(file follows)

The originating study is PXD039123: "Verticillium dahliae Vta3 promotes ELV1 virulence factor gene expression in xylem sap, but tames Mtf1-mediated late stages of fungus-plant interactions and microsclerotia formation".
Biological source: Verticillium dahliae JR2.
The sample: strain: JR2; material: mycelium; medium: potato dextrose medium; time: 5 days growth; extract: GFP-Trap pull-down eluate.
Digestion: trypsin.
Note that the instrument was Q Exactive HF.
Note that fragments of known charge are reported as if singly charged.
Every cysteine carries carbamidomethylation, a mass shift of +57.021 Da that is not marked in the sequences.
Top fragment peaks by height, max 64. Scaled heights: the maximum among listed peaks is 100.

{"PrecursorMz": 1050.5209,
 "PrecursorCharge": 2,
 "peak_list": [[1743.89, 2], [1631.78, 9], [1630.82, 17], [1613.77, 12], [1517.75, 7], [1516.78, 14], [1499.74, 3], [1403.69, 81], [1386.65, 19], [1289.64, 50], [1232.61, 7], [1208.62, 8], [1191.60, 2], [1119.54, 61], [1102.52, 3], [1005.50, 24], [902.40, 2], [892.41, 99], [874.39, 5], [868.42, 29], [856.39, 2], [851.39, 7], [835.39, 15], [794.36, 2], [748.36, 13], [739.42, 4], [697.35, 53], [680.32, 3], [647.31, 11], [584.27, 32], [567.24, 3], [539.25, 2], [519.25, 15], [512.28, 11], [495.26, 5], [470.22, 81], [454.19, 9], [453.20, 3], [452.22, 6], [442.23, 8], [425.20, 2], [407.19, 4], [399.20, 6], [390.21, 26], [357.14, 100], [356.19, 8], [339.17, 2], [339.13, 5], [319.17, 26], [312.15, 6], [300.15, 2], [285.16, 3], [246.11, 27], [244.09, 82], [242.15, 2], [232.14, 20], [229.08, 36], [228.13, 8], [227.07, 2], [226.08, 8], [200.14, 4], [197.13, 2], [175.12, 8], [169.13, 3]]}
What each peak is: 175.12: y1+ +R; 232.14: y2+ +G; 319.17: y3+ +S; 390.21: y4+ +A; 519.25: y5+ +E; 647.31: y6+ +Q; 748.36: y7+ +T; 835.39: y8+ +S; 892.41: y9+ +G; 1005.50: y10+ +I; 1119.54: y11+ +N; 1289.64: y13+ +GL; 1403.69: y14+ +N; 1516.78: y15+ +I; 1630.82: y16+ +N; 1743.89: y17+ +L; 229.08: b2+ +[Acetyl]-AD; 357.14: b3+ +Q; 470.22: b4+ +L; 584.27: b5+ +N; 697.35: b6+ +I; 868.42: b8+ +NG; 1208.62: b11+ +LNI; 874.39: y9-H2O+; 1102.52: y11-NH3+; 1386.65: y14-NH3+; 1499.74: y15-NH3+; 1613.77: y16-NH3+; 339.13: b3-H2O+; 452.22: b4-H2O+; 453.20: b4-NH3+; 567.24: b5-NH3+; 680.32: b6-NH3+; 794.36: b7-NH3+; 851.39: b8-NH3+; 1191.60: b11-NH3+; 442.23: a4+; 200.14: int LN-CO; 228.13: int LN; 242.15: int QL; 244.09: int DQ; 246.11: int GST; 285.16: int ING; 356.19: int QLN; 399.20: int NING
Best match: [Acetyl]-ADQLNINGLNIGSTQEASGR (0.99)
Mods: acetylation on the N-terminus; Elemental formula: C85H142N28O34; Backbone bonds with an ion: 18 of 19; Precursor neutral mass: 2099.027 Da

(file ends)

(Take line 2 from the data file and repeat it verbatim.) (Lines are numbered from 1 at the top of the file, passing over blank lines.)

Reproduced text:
Biological source: Verticillium dahliae JR2.